St Edmundsbury tops recycling table
PEOPLE living in West Suffolk recycle more waste than anywhere else in the country, Government figures have revealed.Residents in the east of England have been praised for their “outstanding” efforts in recycling rubbish, with rates comparable to those on the continent.
PEOPLE living in West Suffolk recycle more waste than anywhere else in the country, Government figures have revealed.
Residents in the east of England have been praised for their “outstanding” efforts in recycling rubbish, with rates comparable to those on the continent.
The statistics, released by the Department of Environment, Food and Rural Affairs (Defra), show just over half of household waste belonging to people in Bury St Edmunds and the surrounding area is recycled and composted.
And other areas in the region were not far behind, with Forest Heath recycling 48.6% of its waste, and Babergh having one of the highest rates of dry recycling in the country.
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The findings from Defra, which include detailed recycling and composting rates for every local authority in the country in 2004-5, placed residents in Liverpool and Tower Hamlets in London as the worst in the country, with just 7.6% and 7.4% of waste being recycled.
As well as highlighting the performance of individual authorities, the figures confirm that people in England recycled and composted nearly 23% of their waste, which means the country is on course to reach its target to put a quarter of the contents of dustbins to better use by 2005-6.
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Local Environmental Quality Minister, Ben Bradshaw, said: “The rate of progress in the East of England in general is outstanding - and all the more impressive given that in England we have traditionally relied on landfill, which has left us some way behind our European neighbours in the amounts we recycle.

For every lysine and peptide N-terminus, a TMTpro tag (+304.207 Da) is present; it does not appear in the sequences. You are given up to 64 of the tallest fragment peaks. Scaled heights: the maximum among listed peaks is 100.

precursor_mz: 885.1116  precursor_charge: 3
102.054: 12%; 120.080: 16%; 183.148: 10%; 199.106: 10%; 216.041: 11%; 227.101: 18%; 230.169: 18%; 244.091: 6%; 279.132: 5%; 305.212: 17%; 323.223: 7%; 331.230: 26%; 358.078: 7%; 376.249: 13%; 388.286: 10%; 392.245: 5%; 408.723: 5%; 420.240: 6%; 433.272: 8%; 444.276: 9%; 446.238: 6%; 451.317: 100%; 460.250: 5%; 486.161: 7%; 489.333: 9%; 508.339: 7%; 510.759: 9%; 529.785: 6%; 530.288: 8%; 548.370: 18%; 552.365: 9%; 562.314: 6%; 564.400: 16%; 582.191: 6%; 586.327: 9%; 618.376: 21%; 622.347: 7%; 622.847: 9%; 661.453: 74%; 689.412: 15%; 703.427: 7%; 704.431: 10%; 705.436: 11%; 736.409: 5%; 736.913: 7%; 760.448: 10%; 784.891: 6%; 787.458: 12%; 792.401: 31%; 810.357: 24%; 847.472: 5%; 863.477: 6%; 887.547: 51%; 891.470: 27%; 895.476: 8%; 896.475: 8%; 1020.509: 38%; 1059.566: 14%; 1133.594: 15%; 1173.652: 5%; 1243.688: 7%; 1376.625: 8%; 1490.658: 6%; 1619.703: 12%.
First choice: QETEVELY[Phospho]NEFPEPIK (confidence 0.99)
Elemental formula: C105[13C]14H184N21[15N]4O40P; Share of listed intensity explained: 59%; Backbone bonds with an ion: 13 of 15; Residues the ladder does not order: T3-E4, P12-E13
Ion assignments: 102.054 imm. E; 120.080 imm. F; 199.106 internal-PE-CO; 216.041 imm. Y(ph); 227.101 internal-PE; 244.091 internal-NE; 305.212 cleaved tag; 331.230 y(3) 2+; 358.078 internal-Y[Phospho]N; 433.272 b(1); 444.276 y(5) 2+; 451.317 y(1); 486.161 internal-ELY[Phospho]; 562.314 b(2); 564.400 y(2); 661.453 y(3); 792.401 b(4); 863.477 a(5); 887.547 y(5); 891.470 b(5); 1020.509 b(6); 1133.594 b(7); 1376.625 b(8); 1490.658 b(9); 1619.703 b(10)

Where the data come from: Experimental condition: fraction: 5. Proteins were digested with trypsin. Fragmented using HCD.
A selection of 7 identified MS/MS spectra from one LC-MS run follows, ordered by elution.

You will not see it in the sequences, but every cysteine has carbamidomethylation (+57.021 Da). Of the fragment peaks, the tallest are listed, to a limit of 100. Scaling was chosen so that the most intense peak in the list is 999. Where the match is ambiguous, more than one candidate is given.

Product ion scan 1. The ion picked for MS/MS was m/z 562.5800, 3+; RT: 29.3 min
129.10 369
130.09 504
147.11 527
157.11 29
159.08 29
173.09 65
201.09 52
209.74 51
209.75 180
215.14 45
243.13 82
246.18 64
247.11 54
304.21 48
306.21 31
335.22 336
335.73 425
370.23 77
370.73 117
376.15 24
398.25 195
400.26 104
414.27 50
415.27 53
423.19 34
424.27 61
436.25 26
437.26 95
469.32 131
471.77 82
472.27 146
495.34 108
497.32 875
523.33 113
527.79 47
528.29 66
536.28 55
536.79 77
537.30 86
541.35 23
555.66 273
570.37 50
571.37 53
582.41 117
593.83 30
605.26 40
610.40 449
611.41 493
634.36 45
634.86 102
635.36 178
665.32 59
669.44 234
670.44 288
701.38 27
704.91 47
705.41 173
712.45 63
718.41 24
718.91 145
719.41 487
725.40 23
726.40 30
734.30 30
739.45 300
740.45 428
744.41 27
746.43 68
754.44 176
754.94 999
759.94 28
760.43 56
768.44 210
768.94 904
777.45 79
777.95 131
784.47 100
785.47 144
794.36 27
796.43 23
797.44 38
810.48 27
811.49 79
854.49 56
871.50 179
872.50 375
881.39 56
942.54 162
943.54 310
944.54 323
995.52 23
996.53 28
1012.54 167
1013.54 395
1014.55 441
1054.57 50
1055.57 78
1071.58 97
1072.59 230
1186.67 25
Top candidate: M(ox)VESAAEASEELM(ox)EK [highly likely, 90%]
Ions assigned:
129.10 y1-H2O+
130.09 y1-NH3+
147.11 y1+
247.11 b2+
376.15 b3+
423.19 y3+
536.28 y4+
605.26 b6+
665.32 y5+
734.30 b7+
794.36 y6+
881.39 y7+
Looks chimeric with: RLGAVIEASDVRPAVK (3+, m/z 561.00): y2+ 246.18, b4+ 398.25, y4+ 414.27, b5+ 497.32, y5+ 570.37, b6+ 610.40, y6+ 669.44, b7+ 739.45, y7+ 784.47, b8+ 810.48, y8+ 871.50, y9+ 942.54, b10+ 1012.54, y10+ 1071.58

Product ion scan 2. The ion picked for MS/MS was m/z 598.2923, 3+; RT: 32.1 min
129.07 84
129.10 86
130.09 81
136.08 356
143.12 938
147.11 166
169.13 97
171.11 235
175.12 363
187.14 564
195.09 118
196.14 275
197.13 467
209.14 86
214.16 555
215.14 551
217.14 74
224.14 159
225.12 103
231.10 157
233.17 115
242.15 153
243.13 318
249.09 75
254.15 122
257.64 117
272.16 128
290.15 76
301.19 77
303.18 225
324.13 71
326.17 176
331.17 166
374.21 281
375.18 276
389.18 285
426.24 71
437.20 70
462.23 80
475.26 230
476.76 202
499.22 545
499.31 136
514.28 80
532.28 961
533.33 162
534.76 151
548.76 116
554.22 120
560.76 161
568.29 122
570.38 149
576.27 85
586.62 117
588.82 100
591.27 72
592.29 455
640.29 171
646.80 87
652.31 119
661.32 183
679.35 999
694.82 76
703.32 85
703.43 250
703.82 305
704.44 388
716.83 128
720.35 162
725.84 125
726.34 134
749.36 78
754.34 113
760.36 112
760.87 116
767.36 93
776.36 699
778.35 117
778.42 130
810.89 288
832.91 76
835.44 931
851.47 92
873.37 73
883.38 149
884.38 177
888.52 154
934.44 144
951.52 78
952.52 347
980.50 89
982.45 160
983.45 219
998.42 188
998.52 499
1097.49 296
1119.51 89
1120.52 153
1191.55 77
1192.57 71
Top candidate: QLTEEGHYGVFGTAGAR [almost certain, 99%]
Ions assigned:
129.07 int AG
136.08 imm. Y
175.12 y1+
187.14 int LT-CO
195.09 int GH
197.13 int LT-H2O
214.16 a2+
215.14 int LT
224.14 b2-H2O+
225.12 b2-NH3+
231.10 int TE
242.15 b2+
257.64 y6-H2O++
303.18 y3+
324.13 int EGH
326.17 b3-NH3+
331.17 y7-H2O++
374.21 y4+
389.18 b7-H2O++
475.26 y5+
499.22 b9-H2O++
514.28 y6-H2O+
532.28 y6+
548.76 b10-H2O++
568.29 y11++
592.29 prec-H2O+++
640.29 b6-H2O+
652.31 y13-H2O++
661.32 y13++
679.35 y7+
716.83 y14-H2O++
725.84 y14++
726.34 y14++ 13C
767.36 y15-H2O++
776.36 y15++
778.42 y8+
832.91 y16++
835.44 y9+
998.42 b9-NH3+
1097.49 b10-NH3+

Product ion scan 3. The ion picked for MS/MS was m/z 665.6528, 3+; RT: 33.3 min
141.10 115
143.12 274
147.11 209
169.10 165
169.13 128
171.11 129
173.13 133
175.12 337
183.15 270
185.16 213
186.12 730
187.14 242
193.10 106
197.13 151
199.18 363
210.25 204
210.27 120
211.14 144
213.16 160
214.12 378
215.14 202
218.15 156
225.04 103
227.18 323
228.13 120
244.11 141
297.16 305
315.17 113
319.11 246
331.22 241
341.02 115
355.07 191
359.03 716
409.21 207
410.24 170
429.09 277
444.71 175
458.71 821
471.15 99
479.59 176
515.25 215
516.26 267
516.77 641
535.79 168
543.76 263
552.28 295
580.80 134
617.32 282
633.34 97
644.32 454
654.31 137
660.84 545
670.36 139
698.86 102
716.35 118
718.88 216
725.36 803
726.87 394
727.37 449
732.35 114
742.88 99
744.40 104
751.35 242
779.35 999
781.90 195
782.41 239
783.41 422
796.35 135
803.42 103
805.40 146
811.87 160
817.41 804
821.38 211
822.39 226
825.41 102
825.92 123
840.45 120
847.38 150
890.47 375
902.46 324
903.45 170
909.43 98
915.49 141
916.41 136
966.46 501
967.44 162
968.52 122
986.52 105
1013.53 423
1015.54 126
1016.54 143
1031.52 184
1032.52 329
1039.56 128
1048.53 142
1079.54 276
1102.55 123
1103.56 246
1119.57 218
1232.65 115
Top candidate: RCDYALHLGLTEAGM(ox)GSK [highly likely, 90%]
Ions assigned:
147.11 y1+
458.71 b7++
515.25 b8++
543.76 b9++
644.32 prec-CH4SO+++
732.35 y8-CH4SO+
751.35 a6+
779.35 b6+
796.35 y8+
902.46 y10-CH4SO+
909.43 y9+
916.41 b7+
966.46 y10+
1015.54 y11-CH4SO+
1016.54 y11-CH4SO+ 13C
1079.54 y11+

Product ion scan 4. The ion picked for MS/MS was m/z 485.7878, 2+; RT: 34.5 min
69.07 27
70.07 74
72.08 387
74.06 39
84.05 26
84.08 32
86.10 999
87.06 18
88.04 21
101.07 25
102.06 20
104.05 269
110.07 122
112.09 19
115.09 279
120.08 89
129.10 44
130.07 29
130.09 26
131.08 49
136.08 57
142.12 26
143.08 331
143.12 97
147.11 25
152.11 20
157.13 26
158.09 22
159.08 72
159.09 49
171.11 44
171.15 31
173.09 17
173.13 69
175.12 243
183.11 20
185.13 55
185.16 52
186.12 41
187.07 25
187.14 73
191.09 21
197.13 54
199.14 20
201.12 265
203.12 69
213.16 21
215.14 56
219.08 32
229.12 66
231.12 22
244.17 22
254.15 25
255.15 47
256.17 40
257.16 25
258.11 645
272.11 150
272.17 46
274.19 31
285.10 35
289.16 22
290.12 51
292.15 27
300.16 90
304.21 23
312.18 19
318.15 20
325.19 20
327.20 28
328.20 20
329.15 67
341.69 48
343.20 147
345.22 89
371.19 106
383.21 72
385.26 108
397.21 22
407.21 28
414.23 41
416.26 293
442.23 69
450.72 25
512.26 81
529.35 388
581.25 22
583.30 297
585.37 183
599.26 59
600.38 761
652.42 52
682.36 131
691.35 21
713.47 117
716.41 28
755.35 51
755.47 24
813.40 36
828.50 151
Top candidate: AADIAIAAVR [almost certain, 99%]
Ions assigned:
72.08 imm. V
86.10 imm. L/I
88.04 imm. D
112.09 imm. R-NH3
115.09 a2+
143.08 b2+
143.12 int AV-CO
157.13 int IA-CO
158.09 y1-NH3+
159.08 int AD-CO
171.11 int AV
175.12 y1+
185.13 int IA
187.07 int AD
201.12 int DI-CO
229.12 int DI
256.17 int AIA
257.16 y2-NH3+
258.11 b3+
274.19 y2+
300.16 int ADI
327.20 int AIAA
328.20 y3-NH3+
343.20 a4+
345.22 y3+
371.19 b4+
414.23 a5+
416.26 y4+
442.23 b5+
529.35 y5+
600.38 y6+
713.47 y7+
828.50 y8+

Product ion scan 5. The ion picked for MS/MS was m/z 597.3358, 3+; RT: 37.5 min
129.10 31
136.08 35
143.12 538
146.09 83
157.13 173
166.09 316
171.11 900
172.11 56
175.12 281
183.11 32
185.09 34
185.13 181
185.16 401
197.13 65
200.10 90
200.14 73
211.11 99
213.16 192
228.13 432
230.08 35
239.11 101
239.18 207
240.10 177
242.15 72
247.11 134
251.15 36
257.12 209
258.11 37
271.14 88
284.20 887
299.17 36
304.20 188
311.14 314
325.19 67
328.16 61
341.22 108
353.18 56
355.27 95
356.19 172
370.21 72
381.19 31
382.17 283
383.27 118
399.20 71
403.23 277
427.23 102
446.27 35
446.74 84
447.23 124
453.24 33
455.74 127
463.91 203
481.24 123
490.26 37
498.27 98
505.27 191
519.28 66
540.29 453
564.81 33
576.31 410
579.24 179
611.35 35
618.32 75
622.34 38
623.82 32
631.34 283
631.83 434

“However, the local authority and residents of St Edmundsbury are showing just what can be done and are setting an example for the rest of the country to follow.
“Nevertheless, it is disappointing that some authorities are not making the kind of progress we all expect.
“People really want to recycle but we must make it easy for them. Local authorities therefore have to work even harder to make that happen and help our budding recycling culture to continue to flourish.”
Jeremy Farthing, portfolio holder for environment at St Edmundsbury Borough Council, said he was delighted to have the figures confirmed, showing the district as the best in the country.
“Two factors have made this possible. Firstly, the willingness of the public to embrace the scheme, and secondly, our partnership with other local authorities,” he said.
“As a nation we are lagging behind, but we now hope we can start to lead the way.”